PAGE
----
Winner: “Sea Monkeys” by Peter Foote | Kit Sora Flash Fiction Photography Contest

I won a writing contest!

Engen Books

After much deliberation, Engen Books is proud to announce the winner of the March 2018 Kit Sora Flash Fiction Photography Contest: Peter Foote with his story, Sea Monkeys!

We received over forty submissions for this month’s collection, all of them spectacular in their own right. To find the winner we used a double-blind alternate-vote method, in which no judge knew the name of the person who had written any story. Each judge then compiled a list of their own personal Top Ten picks, and each entry was assigned a point title. The lowest entries were whittled down every round until only one remained!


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Chillers from the Rock becomes an Amazon Canadian Bestseller in 4 categories: Vampire, Werewolf/Shifter, Vigilante Justice, & Hot New Thriller Releases!

#1 Canadian bestseller!

Engen Books

Chillers from the RockChillers from the Rock, the third volume in the modern From the Rock series, hit #1 Bestseller in 4 different categories on March 18, 2018: a full 10 days before its release. The categories include Vampire Thrillers, Werewolves & Shifters, Vigilante Justice, and Hot New Releases – Thrillers. As of this writing it has reached #116 on the overall paid Amazon ca charts.

Chillers from the Rock features twenty-five short stories written by a diverse mix of some of the best suspense and horror authors in Atlantic Canada, including both award-winners, veterans of their craft, and brand new talent.

Edited by Erin Vance and accomplished genre author Ellen Curtis, this collection features the thrilling, creatively charged, astonishing fiction that showcases the talent, imagination, and prestige that Atlantic Canada has to offer.

Featuring the work of Paul Carberry (Zombies on the Rock), Kelley Power (Winner of the Newfoundland and Labrador…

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Author Peter Gillet penning second novel

Supporting Atlantic Canadian Genre Authors.

The Book Closet

Sources close to author Peter Gillet say he is “well underway into his second novel.”

His first book, Mind Full of Prose is the exciting first collection of short works by author Peter Gillet. Gillet’s imagination has created worlds of horror, fantasy, science fiction, and Lovecraftian genres in which believable characters play by their own rules. Interwoven with these are cartoons of whimsy and thoughtfulness. Gillet rounds out these offerings with album reviews of independent musical artists and other works.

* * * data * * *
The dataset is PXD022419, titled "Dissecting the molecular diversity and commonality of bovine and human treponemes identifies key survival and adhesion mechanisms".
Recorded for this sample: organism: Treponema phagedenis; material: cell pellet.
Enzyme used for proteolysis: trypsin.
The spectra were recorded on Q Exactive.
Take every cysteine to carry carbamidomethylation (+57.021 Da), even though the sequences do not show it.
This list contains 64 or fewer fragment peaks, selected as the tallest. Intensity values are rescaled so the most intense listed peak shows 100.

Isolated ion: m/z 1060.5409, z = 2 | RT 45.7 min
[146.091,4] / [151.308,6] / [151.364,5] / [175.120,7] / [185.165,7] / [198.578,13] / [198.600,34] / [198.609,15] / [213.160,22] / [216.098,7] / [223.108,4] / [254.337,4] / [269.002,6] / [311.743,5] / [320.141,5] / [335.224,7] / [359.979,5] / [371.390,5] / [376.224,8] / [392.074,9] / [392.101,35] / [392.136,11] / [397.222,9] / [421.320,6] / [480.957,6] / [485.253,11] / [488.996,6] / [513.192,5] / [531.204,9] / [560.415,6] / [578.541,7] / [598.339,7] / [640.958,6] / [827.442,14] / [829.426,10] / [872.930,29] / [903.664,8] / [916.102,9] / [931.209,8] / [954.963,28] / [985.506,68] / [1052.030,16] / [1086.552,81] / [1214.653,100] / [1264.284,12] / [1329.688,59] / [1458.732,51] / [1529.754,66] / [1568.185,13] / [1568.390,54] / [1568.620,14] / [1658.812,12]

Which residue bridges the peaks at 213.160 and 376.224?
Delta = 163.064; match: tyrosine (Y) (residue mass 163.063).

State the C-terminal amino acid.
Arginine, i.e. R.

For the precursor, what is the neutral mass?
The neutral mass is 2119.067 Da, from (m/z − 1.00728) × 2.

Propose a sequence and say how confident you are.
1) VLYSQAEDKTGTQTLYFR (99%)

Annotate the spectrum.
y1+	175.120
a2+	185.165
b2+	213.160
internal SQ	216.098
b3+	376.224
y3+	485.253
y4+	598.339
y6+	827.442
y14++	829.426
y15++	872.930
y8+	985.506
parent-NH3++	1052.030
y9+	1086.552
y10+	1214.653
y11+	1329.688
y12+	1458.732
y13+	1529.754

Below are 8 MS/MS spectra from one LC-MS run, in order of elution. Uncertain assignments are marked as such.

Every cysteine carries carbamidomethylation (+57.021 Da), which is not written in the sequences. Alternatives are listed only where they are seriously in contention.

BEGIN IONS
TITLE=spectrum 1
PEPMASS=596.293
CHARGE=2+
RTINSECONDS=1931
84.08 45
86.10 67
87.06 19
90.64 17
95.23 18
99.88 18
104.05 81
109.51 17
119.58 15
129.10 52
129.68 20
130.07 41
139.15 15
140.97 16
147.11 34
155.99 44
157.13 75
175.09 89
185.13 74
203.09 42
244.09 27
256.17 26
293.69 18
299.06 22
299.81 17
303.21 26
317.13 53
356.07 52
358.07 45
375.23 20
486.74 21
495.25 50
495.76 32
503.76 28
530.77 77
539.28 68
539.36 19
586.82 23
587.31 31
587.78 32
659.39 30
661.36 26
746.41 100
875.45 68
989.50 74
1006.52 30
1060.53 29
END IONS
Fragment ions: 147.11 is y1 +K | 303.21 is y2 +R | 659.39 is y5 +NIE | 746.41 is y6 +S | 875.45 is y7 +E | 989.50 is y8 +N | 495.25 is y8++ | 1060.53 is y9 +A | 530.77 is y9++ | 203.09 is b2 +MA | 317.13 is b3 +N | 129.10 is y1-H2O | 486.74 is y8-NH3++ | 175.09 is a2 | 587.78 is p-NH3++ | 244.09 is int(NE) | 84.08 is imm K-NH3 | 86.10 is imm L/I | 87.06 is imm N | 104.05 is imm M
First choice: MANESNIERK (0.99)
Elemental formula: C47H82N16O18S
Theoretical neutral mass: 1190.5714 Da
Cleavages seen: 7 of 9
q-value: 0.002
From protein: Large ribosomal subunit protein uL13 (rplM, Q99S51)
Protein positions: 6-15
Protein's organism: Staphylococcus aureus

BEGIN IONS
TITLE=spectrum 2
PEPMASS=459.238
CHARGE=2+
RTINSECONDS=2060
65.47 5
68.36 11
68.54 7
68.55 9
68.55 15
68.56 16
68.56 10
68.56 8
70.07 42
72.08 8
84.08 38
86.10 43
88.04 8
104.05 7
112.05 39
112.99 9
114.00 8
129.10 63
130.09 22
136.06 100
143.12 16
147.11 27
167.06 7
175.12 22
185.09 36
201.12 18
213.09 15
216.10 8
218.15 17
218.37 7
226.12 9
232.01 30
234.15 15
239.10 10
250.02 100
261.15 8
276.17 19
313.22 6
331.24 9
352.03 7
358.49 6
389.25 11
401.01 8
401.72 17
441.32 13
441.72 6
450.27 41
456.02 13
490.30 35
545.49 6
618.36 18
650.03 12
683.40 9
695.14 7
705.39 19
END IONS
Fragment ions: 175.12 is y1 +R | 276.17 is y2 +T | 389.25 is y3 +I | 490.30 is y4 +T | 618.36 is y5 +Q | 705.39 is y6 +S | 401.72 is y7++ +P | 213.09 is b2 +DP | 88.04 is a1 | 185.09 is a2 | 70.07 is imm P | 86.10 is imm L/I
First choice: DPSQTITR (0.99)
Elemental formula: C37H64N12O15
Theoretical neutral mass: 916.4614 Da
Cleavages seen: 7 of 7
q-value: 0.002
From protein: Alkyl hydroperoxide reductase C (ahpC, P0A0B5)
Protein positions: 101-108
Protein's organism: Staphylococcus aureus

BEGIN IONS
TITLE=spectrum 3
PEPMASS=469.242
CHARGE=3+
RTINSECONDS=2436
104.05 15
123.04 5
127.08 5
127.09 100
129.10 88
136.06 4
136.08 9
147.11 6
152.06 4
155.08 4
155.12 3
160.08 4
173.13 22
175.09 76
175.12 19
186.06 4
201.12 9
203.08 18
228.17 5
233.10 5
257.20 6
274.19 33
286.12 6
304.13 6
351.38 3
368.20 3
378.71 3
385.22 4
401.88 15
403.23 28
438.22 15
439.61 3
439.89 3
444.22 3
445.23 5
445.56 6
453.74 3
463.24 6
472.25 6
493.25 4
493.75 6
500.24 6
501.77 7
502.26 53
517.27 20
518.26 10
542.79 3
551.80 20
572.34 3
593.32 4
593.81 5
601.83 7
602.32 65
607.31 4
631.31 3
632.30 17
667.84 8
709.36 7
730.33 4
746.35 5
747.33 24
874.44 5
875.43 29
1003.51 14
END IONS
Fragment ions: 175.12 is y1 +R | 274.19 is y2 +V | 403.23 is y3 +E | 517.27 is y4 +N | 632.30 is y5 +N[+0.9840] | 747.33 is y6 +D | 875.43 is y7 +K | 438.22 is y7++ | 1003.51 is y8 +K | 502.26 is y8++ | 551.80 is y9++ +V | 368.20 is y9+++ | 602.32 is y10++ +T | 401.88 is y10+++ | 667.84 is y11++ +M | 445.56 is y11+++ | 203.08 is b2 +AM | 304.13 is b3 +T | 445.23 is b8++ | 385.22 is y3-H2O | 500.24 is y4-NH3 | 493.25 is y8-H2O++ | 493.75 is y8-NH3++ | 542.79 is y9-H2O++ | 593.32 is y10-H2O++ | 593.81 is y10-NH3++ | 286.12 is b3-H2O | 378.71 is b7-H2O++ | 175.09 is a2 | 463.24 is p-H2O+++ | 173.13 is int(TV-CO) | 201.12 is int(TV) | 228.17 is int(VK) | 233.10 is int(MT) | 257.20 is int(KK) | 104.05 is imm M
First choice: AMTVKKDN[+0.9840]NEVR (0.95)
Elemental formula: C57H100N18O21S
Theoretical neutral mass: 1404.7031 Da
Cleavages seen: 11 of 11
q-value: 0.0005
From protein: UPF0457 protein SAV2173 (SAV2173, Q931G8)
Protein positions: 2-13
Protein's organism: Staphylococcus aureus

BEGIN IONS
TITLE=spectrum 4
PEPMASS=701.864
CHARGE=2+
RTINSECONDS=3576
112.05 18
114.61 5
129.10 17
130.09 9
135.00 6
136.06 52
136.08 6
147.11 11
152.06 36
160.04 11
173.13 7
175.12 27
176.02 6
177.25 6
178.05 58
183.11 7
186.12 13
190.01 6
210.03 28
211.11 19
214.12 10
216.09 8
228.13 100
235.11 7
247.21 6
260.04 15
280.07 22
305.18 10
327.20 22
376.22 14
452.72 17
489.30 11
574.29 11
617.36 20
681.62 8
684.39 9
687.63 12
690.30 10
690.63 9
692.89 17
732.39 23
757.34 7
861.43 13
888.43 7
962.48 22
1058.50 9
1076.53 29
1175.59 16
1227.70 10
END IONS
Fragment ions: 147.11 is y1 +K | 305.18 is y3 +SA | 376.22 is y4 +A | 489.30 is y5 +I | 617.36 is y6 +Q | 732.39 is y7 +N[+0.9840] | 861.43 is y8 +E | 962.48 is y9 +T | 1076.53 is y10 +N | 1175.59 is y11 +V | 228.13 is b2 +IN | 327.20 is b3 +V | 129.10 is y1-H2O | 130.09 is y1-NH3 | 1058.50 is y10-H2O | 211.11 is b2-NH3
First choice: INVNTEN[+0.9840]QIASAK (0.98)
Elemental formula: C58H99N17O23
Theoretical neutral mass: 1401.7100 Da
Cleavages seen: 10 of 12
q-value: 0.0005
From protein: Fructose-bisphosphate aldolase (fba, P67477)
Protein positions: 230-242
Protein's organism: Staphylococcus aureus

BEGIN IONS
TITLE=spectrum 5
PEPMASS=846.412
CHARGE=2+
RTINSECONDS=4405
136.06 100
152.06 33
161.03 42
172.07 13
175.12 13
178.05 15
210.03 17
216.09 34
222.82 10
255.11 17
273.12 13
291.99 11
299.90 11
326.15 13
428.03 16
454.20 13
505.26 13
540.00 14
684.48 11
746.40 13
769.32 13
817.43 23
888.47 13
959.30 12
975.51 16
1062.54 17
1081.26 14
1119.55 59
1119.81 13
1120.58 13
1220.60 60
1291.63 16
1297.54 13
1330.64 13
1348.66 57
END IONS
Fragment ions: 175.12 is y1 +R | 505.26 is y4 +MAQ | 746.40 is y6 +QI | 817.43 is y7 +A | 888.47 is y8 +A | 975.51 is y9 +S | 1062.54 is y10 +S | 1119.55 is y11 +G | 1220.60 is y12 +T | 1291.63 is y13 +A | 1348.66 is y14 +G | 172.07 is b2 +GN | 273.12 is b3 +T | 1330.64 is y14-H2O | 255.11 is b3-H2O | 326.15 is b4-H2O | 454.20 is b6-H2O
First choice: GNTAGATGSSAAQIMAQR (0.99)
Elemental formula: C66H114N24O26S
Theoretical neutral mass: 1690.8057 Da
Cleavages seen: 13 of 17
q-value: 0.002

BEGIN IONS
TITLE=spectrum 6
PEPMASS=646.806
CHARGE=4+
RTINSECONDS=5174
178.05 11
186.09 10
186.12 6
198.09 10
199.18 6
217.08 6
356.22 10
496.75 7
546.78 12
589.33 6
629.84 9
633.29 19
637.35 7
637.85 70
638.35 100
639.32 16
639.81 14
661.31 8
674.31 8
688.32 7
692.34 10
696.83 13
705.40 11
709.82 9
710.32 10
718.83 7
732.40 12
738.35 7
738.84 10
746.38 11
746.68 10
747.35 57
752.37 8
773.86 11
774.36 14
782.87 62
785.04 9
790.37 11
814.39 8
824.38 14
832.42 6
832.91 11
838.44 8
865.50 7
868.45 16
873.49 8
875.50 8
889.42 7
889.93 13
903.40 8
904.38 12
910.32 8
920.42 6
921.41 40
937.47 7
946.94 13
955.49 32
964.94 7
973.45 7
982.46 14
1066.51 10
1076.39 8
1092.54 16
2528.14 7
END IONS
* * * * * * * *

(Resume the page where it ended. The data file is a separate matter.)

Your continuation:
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“Accepted & Rejected stories”

February was a month that “crashed & burned” from a writing perspective.

Other than my foray into flash fiction, nothing got accomplished. My NaNoWriMo novel sits unedited, a short story had little added, and my writing nook didn’t get organized.

Like most, juggling real life and its numerous commitments often pushes passions and pleasures to the back burner. However, a couple emails I received today might be enough to light a fire for March.

Email one was a rejection letter from a publisher for a short story I had submitted for their anthology. Rather than a basic form letter however, I received words of encouragement saying that while they enjoyed my story, it didn’t meet the theme for this anthology. They suggested a future collection would be a good home and to resubmit it then.

The second email made the smile on my face even wider. My short story “A Troll by any other name…” found a new home as a reprint for a year with a small press publisher in Manitoba, Canada. Only eight stories made the cut for this anthology, mine included.

A new month brings new goals, and motivation to see them through, wish me luck!

Adventures in creating “Flash Fiction”

A regional publisher (Engen Books) along with a local photographer (Kit Sora Photography) have offered a series of  contests entitled; “Flash Fiction Photography Contest”, and I tried my hand at it.

Flash Fiction is something I haven’t tried before, so a little homework was in order. As best as I could tell, anything between six (6) words and 1000 words is “Flash Fiction”, though there seems to be several sub-categories within that limit.

The rules seemed simple enough, write a piece of fiction inspired by the supplied photo in 250 words or less, seemed simple enough right? I should have known…

Draft 1: 458 words

  • I could tell right off that I was way over the limit, but I wrote it to the end. I felt finishing a complete story would give me a firm idea of what was important to the tale and what was unnecessary.

Draft 2: 336 words

  • My first major cutting was easy enough, I tend to “babble-write” so with some simple editing and liberal use of the red pen, I felt good about where it was going.

Draft 3: 269 words

  • This was by far the hardest draft for me to work on. I scrutinized each word to see if there was a way to convey meaning with fewer words, losing none of the impact. I also found that I swapped words (one for one) often in this edit, to find the “perfect” word.

Draft 4: 247 words

  • Three words under the limit, Hooray!!! I’m done right? Well, I thought so. Somewhat pleased with myself, I reached out to a writer friend (thanks Jenn) and asked her opinion. She suggested I cut the first 25% of my story, and to use those “extra” words to expand upon the ending.

Draft 5: 247 words

  • After cutting out the first quarter of my story and expanding upon the ending, I’m feeling good about my first piece of flash fiction. I will sit on it for a day or two, then give it a final “polish” before sending it off to the publisher.

This has been quite the experiment for me, one which took little time to do, but had big payoffs in skills learned. A worthy exercise for authors of all skill and ability, try it!